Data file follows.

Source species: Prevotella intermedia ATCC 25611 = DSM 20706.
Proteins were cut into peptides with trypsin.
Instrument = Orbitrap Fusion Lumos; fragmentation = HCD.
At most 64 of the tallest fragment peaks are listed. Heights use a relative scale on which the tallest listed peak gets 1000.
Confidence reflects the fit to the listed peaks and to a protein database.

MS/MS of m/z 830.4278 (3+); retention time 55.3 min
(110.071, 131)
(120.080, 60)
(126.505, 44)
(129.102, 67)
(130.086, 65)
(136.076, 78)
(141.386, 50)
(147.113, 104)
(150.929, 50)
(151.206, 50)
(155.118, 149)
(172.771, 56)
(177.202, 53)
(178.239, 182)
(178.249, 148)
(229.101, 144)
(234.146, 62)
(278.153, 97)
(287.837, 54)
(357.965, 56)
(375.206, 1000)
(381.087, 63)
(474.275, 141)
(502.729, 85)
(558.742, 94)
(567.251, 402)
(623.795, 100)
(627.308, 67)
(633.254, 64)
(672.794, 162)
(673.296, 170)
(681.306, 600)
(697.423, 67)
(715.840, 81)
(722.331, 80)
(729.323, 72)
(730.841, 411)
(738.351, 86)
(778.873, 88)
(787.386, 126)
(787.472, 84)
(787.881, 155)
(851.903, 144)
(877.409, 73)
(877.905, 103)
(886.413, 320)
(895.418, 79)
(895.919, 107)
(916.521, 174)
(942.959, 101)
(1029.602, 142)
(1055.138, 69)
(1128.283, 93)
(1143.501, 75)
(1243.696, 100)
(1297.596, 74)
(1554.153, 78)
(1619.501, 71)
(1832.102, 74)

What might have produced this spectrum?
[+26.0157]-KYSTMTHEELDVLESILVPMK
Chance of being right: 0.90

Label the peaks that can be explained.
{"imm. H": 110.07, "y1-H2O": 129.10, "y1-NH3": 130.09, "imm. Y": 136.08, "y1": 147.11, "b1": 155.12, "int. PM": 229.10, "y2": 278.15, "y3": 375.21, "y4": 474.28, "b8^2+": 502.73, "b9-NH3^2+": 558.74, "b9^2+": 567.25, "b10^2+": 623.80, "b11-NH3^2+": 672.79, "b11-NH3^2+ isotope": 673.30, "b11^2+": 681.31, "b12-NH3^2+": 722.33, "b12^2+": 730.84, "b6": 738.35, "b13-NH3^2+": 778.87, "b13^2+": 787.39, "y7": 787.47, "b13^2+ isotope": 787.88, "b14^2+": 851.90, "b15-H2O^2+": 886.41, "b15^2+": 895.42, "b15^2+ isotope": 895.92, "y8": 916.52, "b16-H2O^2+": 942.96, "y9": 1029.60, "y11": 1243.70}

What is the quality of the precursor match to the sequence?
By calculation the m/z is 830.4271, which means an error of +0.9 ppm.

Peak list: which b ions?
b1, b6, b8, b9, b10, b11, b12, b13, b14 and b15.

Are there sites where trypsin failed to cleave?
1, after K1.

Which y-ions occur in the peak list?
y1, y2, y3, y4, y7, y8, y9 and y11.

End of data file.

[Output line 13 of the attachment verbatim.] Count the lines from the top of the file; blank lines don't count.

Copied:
(141.386, 50)